"Such an outburst would be great for our experiment," says Cooke.

Amateur astronomers who wish to help monitor the 2012 Lyrids are encouraged to download the Meteor Counter for iPhones http://science.nasa.gov/science-news/science-at-nasa/2011/13dec_meteorcounter/. The app records meteor counts and reports the data to NASA for possible analysis.

Also, Cooke and colleagues will be "staying up all night" on April 21st to chat with the general public about the shower. Tune in at http://www.nasa.gov/connect/chat/

Author:Dr. Tony Phillips| Production editor: Dr. Tony Phillips | Credit: Science@NASA http://science.nasa.gov/

More Information
Stay Up All Night with NASA to view and discuss the Lyrid meteor shower
http://www.nasa.gov/connect/chat/lyrids2012_chat.html

New App Helps NASA Keep Track of Meteoroids -- Science@NASA http://science.nasa.gov/science-news/science-at-nasa/2011/13dec_meteorcounter/

NASA astronomer Bill Cooke is head of the NASA Meteoroid Environment Office
http://www.nasa.gov/offices/meo/home/index.html

Source: http://science.nasa.gov/science-news/science-at-nasa/2012/18apr_lyrids/

http://www.bookofresearch.com/earth-approaching-objects-2012.htm
http://www.bookofresearch.com/planet-viewing.htm


April 13 2012

LYRID METEOR SHOWER:
Earth is approaching the debris field of ancient Comet Thatcher, source of the annual Lyrid meteor shower . Forecasters expect the shower to peak on April 21-22; a nearly-new moon on those dates will provide perfect dark-sky conditions for meteor watching. Usually the shower is mild (10-20 meteors per hour) but unmapped filaments of dust in the comet's tail sometimes trigger outbursts 10 times stronger. [ video ] [ Lyrid chat ]

April 12 2012

Event into space in USA on Thursday, 12 April, 2012 at 16:33 (04:33 PM) UTC
- Skywatchers across the Chicago area reported a streaking fireball in the sky so intense that some thought they’d witnessed a fiery plane crash on the Southeast Side. Reports of the fireball starting coming in about 8:25 p.m., according to a meteor and meteorite sighting blog, lunarmeteoritehunters.blogspot.com, with over 100 people from Illinois, Wisconsin, Michigan and Iowa reporting the light show. Descriptions ranged from simply a blue-green fireball to a yellow fireball with a red center and a trailing blue and white tail. John from North Chicago wrote “12sec nw green/blue very bright unknow it only lasted about 12sec but it was a sight to see truly amazing.” But while many delighted in the display, others thought they’d witnessed something much grimmer as emergency crews responded to 126th Street and Avenue 0 on the Far Southeast Side of the city to investigate a possible plane crash. A police helicopter was also called to help search Wolf Lake, which sits on the Illinois-Indiana border near the Hegewisch neighborhood. Searchers found nothing, and authorities soon found that while no aircraft had been reported missing, many skywatchers were reporting a “very bright” meteor falling about 8:20 p.m. and crews stopped their search, according to Fire Media Affairs. No one from NASA or the National Weather Service could immediately be reached for comment. http://hisz.rsoe.hu/alertmap/site/?pageid=event_desc&edis_id=CO-20120412-34874-USA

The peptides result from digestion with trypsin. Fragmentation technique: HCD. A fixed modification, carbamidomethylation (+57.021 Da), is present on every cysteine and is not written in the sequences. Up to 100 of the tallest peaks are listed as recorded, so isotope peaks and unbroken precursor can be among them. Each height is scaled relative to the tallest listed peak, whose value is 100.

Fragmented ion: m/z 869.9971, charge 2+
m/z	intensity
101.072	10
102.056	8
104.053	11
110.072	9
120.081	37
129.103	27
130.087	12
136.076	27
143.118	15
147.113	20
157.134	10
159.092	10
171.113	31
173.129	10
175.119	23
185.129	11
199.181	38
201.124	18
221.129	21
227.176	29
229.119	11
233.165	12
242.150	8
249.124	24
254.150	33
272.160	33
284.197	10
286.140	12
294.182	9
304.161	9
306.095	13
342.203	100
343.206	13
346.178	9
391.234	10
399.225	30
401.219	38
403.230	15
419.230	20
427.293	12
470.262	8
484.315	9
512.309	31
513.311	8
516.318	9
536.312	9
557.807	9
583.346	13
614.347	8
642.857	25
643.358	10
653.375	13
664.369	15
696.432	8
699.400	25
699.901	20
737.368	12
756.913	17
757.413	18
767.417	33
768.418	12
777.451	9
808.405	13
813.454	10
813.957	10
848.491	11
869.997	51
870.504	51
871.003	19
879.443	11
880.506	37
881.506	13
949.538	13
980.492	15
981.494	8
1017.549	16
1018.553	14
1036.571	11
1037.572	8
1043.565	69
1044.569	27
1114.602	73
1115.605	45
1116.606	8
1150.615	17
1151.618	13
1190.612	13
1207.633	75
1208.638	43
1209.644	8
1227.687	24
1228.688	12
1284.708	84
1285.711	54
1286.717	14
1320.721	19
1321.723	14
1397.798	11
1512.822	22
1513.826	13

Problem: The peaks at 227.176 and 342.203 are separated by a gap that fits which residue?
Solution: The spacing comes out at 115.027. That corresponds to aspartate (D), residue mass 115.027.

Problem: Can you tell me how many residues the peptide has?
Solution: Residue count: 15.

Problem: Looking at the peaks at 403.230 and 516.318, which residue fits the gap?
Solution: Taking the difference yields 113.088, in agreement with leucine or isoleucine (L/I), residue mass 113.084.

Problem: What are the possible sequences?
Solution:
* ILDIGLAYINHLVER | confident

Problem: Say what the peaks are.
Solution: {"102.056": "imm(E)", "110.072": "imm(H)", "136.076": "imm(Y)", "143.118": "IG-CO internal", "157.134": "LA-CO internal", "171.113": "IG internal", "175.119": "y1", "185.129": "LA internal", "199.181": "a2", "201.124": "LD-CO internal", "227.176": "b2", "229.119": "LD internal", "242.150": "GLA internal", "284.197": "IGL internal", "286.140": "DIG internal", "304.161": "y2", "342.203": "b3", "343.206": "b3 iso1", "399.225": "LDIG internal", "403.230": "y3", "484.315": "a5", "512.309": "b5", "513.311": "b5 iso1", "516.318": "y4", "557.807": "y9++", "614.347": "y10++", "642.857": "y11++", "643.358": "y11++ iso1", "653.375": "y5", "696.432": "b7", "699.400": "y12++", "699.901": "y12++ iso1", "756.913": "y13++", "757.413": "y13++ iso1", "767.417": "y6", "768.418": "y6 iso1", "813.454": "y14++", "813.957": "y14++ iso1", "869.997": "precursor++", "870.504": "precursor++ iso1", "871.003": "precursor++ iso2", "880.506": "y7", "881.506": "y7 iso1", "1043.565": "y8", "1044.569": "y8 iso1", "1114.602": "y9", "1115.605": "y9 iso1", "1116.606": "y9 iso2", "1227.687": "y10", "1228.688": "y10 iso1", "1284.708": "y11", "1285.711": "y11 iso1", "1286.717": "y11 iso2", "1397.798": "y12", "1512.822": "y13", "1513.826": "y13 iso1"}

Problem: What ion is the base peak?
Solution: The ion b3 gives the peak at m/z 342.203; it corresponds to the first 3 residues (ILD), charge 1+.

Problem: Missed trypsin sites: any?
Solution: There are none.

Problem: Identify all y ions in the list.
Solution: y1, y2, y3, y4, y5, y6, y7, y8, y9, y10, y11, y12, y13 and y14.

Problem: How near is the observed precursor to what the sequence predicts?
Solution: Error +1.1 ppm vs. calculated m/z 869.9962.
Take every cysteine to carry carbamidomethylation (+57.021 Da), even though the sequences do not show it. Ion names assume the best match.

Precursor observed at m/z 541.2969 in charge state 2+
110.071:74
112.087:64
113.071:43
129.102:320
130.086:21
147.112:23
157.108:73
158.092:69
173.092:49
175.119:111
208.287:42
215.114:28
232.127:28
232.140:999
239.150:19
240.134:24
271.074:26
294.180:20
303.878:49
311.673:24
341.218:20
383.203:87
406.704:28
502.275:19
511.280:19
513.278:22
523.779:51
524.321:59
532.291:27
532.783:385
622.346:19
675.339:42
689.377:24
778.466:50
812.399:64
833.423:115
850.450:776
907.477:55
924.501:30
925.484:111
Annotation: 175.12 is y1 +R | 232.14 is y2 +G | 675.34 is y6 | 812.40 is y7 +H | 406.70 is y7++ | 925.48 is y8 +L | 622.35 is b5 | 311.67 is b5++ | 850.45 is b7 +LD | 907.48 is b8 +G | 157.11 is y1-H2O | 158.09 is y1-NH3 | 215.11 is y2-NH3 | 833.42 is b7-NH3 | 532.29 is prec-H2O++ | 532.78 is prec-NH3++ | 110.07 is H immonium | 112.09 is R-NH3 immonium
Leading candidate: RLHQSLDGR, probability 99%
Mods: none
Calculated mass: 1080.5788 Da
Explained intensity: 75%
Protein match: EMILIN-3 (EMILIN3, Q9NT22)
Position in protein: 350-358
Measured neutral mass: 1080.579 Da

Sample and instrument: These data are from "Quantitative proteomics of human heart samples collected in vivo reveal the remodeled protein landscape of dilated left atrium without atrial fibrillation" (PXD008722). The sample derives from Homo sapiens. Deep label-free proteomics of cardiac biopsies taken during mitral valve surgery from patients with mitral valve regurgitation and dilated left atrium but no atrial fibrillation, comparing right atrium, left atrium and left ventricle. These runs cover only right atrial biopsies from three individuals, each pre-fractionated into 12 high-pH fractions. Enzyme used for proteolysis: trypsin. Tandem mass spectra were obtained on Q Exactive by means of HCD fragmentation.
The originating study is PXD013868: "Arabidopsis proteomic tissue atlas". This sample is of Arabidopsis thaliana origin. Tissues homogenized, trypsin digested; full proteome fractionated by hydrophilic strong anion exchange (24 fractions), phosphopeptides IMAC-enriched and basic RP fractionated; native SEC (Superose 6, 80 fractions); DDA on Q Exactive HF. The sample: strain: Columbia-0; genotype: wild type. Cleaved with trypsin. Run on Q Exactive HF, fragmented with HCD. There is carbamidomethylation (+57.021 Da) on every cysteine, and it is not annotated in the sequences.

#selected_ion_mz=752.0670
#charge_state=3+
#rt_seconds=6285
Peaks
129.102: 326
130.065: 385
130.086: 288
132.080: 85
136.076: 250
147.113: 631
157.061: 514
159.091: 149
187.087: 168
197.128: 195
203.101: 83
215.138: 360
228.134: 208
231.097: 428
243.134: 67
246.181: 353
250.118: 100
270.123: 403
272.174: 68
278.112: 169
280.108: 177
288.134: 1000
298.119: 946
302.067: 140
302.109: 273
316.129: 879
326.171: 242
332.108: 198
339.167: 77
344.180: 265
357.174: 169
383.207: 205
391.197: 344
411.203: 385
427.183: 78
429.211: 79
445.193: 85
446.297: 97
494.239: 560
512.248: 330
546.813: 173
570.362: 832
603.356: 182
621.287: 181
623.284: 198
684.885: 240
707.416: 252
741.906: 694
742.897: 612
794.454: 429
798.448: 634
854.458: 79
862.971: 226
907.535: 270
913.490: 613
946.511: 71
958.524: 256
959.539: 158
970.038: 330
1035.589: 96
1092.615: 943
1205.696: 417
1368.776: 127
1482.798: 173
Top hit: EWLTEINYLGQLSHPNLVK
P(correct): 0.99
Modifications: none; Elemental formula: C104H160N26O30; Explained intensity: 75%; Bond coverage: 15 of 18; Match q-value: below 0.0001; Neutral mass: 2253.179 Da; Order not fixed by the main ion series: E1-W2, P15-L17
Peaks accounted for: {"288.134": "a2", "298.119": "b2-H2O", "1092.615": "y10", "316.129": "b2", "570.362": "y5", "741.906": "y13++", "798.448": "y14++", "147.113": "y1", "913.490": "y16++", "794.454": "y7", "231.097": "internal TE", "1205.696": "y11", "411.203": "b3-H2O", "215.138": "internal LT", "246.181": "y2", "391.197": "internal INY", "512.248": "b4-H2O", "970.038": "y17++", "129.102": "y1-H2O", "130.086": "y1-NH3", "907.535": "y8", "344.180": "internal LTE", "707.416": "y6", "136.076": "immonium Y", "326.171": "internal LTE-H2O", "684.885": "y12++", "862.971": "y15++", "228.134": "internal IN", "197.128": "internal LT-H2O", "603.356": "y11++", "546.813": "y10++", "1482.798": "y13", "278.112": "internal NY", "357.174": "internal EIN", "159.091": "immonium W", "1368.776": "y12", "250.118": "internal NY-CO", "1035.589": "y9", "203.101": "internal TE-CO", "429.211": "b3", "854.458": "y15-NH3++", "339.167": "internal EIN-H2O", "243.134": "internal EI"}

April 11 2012



LYRID METEOR SHOWER:
Earth is approaching the debris field of ancient Comet Thatcher, source of the annual Lyrid meteor shower. Forecasters expect the shower to peak on April 21-22; a nearly-new moon on those dates will provide perfect dark-sky conditions for meteor watching. Usually the shower is mild (10-20 meteors per hour) but unmapped filaments of dust in the comet's tail sometimes trigger outbursts 10 times stronger. [ video ] [ Lyrid chat ] [ more ]